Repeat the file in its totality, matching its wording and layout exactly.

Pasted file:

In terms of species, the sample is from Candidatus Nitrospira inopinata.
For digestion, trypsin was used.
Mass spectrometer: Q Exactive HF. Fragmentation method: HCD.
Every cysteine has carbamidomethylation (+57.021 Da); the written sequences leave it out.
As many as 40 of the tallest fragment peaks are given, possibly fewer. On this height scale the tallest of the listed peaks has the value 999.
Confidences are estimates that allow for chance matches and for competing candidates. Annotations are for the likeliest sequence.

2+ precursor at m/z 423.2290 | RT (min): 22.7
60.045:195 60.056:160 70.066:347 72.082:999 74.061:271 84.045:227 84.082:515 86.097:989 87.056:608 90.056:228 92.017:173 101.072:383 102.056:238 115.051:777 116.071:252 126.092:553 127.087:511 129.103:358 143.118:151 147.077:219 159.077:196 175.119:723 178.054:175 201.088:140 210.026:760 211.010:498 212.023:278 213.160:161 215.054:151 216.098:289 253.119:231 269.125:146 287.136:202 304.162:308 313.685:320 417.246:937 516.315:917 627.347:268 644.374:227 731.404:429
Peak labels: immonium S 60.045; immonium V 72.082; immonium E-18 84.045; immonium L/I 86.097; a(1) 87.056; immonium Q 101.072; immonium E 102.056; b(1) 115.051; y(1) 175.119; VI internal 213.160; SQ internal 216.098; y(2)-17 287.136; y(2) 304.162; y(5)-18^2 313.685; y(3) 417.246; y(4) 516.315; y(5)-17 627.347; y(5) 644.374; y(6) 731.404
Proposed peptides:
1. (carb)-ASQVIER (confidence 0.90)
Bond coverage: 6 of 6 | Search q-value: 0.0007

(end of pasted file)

In terms of species, the sample is from Candidatus Nitrospira inopinata.
For digestion, trypsin was used.
Mass spectrometer: Q Exactive HF. Fragmentation method: HCD.
Every cysteine has carbamidomethylation (+57.021 Da); the written sequences leave it out.
As many as 40 of the tallest fragment peaks are given, possibly fewer. On this height scale the tallest of the listed peaks has the value 999.
Confidences are estimates that allow for chance matches and for competing candidates. Annotations are for the likeliest sequence.

2+ precursor at m/z 423.2290 | RT (min): 22.7
60.045:195 60.056:160 70.066:347 72.082:999 74.061:271 84.045:227 84.082:515 86.097:989 87.056:608 90.056:228 92.017:173 101.072:383 102.056:238 115.051:777 116.071:252 126.092:553 127.087:511 129.103:358 143.118:151 147.077:219 159.077:196 175.119:723 178.054:175 201.088:140 210.026:760 211.010:498 212.023:278 213.160:161 215.054:151 216.098:289 253.119:231 269.125:146 287.136:202 304.162:308 313.685:320 417.246:937 516.315:917 627.347:268 644.374:227 731.404:429
Peak labels: immonium S 60.045; immonium V 72.082; immonium E-18 84.045; immonium L/I 86.097; a(1) 87.056; immonium Q 101.072; immonium E 102.056; b(1) 115.051; y(1) 175.119; VI internal 213.160; SQ internal 216.098; y(2)-17 287.136; y(2) 304.162; y(5)-18^2 313.685; y(3) 417.246; y(4) 516.315; y(5)-17 627.347; y(5) 644.374; y(6) 731.404
Proposed peptides:
1. (carb)-ASQVIER (confidence 0.90)
Bond coverage: 6 of 6 | Search q-value: 0.0007